Transcript edited for clarity.


EXPERT PERSPECTIVE VIRTUAL TUMOR BOARD

Anthony Mato, MD, MSCE: I guess you’ve all encountered the same situation before. Well I personally think you presented enough information for this patient that I think treatment is warranted. we’ve kind of touched on risk stratification. When you’re seeing a new patient, I’ll through this out to the group, how are you assessing risk? What is mandatory to be tested in order to decide how to move forward?

Shuo Ma, MD, PhD: The first thing is clinical staging. We all know that in the United States we use the Rai Staging System to locate patient who has only lymphadenopathy, sorry, lymphocytosis without anything else. That’s the low-risk group of patients. If they have lymphadenopathy, hepatosplenomegaly that will be the intermediate risk group of patients. Or for patients who are, such as this, who also has a cytopenia, anemia and thrombocytopenia due to bone marrow infiltration, that’s high-risk Rai stage patients. In Europe, Binet staging is being used in a very similar fashion.

The clinical staging has been established for many years and it still has the important guidance, one of the risk assessment criteria.

I know we kind of touched on the other risk assessments as well. I think fluorescence in situ hybridization [FISH], so peripheral blood FISH study is a very important FISH, uh, a prognostic, but also pretreatment is very important to realize that patients’ FISH panel can potentially change from the time of diagnosis. Even if your patient already had a FISH study done at diagnosis, it’s usually recommended to repeat that because they could acquire novel genetic changes that might change our treatment decisions.

Anthony Mato, MD, MSCE: Does anybody have an arbitrary cut-off for how long has to relapse before you need to repeat the test? Let’s say the patient was diagnosed 6 months ago and they’re treated now. Do you repeat? Do you not? I don’t know that I have an answer to this but since we’re here I’m curious what your thoughts are.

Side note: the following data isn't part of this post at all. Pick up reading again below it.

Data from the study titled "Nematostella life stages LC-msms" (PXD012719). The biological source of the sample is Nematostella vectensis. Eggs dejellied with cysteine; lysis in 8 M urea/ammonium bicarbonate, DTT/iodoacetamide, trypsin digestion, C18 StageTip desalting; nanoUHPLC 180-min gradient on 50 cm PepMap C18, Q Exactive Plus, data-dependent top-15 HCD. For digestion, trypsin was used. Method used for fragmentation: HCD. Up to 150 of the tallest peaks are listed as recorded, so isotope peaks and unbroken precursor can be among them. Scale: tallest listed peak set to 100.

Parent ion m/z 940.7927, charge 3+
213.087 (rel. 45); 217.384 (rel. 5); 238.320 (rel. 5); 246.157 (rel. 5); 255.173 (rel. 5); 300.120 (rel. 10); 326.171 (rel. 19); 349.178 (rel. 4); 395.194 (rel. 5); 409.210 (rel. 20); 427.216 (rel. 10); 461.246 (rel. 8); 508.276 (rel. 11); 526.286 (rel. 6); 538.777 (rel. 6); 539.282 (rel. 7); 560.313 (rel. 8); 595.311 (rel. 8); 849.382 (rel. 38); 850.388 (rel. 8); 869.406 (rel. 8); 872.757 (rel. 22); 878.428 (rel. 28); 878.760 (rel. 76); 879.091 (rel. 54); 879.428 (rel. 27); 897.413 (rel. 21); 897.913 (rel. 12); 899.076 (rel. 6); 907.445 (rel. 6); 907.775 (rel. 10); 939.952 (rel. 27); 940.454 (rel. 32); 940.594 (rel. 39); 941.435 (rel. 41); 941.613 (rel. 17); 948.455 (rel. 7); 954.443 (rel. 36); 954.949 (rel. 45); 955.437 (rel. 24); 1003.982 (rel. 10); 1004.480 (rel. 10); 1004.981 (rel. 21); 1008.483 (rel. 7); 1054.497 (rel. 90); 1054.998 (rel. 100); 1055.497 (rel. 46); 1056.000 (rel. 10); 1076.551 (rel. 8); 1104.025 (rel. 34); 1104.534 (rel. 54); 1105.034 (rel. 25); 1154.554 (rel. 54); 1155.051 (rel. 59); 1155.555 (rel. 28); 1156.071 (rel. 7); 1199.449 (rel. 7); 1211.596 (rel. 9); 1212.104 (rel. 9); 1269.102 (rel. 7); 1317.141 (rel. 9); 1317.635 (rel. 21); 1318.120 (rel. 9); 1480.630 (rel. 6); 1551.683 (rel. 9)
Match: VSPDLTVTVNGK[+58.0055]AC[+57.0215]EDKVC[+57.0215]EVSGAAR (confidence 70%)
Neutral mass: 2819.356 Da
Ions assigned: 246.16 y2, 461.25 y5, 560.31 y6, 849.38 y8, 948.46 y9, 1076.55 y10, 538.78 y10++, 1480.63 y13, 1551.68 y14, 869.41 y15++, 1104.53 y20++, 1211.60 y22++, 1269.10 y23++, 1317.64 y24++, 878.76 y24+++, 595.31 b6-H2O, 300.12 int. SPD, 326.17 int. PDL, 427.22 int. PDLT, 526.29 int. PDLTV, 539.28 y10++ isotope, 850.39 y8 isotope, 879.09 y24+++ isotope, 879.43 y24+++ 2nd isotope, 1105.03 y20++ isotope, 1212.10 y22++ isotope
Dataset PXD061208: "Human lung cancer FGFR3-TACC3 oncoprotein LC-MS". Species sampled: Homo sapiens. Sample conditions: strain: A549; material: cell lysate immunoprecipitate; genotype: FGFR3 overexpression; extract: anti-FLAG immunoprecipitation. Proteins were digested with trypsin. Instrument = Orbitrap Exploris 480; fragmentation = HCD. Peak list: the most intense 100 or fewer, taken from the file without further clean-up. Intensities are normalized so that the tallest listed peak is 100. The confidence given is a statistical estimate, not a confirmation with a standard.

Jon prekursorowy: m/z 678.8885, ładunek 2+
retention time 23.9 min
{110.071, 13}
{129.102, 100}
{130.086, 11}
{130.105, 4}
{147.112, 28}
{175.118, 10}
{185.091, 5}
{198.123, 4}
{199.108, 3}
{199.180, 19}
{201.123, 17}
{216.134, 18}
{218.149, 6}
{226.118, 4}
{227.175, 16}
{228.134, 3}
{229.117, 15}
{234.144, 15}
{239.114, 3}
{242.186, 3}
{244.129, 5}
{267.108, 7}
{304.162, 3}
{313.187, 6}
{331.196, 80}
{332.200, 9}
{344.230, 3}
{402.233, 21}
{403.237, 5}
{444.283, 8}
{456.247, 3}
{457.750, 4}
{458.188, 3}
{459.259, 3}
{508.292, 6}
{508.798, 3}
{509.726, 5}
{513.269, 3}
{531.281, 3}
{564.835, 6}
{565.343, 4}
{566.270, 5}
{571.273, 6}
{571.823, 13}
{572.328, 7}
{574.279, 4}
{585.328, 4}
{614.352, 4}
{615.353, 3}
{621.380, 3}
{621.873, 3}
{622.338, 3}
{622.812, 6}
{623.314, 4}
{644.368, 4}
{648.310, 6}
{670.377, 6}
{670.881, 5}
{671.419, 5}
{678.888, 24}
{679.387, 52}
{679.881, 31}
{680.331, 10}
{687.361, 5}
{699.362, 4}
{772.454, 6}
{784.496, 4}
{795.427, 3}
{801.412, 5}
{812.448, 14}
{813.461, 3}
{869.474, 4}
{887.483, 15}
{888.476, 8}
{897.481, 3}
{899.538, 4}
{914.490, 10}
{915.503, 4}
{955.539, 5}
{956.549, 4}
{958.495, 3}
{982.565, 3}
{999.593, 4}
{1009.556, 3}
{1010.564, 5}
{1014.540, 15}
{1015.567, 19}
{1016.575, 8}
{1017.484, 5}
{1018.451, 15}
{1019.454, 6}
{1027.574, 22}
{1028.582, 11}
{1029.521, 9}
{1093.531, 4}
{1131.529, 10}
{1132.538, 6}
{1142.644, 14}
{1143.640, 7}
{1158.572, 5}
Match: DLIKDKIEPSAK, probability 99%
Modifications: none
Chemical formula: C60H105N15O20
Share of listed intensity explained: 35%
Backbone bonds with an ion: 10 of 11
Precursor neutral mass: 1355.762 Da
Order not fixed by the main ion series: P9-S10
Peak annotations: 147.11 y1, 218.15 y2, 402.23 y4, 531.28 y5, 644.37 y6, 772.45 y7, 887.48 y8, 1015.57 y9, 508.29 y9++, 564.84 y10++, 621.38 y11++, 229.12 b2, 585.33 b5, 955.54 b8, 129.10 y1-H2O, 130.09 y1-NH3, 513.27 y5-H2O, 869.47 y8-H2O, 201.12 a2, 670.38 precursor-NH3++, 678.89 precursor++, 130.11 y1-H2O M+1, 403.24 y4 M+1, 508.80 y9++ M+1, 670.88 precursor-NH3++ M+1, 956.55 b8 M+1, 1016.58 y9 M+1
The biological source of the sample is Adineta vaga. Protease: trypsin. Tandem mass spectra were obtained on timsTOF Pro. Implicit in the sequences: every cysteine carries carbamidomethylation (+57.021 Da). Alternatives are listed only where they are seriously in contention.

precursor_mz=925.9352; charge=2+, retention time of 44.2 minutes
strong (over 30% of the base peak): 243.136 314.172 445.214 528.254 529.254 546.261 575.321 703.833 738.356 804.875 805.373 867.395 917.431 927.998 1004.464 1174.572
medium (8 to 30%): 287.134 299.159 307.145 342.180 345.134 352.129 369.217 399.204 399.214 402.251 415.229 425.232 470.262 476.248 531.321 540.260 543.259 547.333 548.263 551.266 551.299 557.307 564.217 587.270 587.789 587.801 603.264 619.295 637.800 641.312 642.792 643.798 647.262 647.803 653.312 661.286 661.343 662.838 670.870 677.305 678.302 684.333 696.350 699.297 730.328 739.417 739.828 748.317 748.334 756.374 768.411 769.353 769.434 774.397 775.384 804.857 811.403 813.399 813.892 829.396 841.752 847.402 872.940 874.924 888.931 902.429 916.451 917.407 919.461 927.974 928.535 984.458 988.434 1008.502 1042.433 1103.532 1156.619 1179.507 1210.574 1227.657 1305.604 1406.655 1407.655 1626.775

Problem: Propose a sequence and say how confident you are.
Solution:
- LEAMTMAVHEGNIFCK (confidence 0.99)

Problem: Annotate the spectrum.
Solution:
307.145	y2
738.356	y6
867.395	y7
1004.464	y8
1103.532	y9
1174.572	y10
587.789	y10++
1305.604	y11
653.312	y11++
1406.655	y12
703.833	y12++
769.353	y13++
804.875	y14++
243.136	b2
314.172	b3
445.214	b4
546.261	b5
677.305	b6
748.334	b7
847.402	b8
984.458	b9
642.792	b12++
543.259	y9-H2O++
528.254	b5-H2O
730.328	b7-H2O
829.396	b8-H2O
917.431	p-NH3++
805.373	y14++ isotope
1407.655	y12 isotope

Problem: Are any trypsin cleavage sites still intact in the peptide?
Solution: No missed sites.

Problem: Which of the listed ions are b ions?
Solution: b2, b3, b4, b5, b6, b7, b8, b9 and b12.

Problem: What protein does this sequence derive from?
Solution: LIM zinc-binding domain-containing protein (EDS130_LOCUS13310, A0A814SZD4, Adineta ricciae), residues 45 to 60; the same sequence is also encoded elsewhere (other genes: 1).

Sameer A. Parikh, MBBS: You’re right, there is not right answer. We’ve typically used a cut-off of between 2 to 3 years. But that’s completely arbitrary. I don’t have any data to suggest that things will not change in 6 months or they will change in more than 3 years. I think that’s the general cutoff that we’ve used.

Anthony Mato, MD, MSCE: For repeat testing.

Sameer A. Parikh, MBBS: Now that’s between diagnosis and first treatment. But between first and subsequent line therapy, we would always repeat a FISH panel for, for obvious reasons.

Anthony Mato, MD, MSCE: Totally agree. What about [next-generation sequencing (NGS)]sequencing, is that mandated?

Sameer A. Parikh, MBBS: We do not have a next generation sequencing test that we do on all our patients because the only one that we actually do would be a TP53 mutation sequencing study because it has implications for a treatment choice perspective and …to counsel patients for how long any treatment response is likely to last. Other mutations may be prognostic but currently are not “actionable,” such as NOTCH 1, SF3B1, etc. We do not routinely get those for all our patients.

Anthony Mato, MD, MSCE: But everyone here gets TP53 mutational status.

Shuo Ma, MD, PhD: Now we’re starting to, yes.

Anthony Mato, MD, MSCE: OK.

Shuo Ma, MD, PhD: Then as we already discussed with this patient, IGVH mutation status, that is also a very important factor when you’re considering treatment.

Transcript edited for clarity.